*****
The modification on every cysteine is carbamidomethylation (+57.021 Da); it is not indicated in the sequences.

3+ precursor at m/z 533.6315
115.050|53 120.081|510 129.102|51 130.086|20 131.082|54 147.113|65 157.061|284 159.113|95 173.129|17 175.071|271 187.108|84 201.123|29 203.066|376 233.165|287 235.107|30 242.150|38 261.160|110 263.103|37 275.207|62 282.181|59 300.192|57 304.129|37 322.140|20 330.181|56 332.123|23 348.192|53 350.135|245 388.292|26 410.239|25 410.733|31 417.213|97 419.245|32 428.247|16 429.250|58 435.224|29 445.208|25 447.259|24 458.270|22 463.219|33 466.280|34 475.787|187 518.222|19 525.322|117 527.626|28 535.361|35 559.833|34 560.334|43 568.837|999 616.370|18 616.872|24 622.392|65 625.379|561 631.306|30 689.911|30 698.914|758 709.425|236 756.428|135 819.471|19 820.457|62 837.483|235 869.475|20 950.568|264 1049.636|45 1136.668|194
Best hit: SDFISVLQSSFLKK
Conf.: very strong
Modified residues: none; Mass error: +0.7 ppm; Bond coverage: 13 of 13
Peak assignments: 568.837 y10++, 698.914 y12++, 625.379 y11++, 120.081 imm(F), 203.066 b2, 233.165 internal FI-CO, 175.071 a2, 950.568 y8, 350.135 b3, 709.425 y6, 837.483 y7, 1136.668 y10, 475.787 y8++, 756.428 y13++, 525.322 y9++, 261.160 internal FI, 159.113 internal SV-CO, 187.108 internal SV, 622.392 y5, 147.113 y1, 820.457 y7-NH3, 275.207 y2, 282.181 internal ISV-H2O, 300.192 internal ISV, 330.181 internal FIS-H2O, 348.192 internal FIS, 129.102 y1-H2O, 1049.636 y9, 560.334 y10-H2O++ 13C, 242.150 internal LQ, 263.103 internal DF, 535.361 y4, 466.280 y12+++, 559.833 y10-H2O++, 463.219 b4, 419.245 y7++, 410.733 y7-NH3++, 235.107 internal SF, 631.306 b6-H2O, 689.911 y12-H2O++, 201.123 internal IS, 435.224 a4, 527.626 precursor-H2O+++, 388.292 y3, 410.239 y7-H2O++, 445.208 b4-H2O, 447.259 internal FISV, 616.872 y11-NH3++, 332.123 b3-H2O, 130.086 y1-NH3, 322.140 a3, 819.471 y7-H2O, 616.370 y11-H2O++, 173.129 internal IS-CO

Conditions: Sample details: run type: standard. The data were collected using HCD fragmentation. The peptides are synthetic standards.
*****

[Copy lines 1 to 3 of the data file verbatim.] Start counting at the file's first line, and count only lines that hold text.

The modification on every cysteine is carbamidomethylation (+57.021 Da); it is not indicated in the sequences.

3+ precursor at m/z 533.6315
115.050|53 120.081|510 129.102|51 130.086|20 131.082|54 147.113|65 157.061|284 159.113|95 173.129|17 175.071|271 187.108|84 201.123|29 203.066|376 233.165|287 235.107|30 242.150|38 261.160|110 263.103|37 275.207|62 282.181|59 300.192|57 304.129|37 322.140|20 330.181|56 332.123|23 348.192|53 350.135|245 388.292|26 410.239|25 410.733|31 417.213|97 419.245|32 428.247|16 429.250|58 435.224|29 445.208|25 447.259|24 458.270|22 463.219|33 466.280|34 475.787|187 518.222|19 525.322|117 527.626|28 535.361|35 559.833|34 560.334|43 568.837|999 616.370|18 616.872|24 622.392|65 625.379|561 631.306|30 689.911|30 698.914|758 709.425|236 756.428|135 819.471|19 820.457|62 837.483|235 869.475|20 950.568|264 1049.636|45 1136.668|194